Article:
I pumped my milk for that first 6 months of Zoey's life. Stocked my freezer. Added it to her feeds. All along thinking that once she was healthy she would be able to nurse. Well, if you could see the faces of OT's, nurses, and doctors as I conveyed to them my hope that she would nurse once she was strong enough. They thought I was in la-la land. And so be it. I knew differently however. I knew in my heart that this child was capable of far more than anyone thought she was. So on the Monday after her heart surgery, as I sat in the car waiting for Mark to check us out of the Ronald McDonald house, Zoey started fussing. I knew she was hungry. So I thought, what the heck, now is as good a time as any. So I lifted her out of her car seat and nursed her. My newly cut open, never had a thing to her lips ever, low muscle tone child with Down syndrome, nursed and continued to do so for another year. A lesson to us all to never, not ever, underestimate the power within these fighter children of ours.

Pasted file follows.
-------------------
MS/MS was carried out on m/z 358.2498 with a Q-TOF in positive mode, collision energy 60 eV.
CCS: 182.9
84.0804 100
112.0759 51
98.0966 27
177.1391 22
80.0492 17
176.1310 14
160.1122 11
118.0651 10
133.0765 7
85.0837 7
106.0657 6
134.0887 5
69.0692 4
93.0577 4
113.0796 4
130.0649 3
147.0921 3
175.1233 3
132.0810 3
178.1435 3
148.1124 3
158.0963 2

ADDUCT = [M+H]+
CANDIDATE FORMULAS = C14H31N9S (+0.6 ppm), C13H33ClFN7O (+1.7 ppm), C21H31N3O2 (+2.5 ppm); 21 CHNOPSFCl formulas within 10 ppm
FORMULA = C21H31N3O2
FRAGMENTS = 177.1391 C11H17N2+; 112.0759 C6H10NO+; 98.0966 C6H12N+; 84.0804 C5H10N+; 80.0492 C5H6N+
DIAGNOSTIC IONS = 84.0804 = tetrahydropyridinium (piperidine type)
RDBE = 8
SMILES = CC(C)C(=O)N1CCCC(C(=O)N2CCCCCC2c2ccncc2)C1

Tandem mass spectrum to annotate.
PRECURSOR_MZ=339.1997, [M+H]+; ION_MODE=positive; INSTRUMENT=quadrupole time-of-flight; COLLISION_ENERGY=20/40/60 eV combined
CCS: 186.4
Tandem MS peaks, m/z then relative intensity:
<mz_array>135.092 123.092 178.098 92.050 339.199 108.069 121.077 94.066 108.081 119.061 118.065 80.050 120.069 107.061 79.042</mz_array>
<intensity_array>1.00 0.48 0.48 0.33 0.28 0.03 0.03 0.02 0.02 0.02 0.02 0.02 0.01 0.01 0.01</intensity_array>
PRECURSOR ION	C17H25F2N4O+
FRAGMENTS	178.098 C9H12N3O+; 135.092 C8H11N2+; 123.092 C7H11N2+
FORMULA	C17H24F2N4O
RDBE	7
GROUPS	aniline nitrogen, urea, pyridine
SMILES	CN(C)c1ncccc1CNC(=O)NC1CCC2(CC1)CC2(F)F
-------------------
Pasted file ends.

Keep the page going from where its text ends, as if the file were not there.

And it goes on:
So we basked in our 'new, new normal'. Watched her smile and master rolling and begin to sit for seconds alone, unassisted. She ate food and giggled and did, well, she miraculously began to do what other 7 and 8 month old babies do. Despite Down syndrome and a stroke. Despite laying flat on her back, for the first months of her life. Utterly and completely, amazing.We were unfazed by the prospect of therapy to rehabilitate her weaker left side. We were unfazed by the obstacles and limitations that might come with raising a child with Down syndrome. We were just feeling so blessed to be standing in a place of healing and hope. We truly believed that the worst was behind us, behind her. We could never have been so wrong in our lives. Soon we would add to the plethora of new medical jargon that had become second nature to us. Shortly we would become cruelly and unmercifully schooled in a much unwelcome new diagnosis of Infantile Spasms.
It would not be just a storm that would be coming our way. It would be a violent rampage on our already beaten down girl and it would prove merciless and unrelenting and would take this mother from a place of gratitude and thanks to a place laden with doubt in everything. Including Zoey.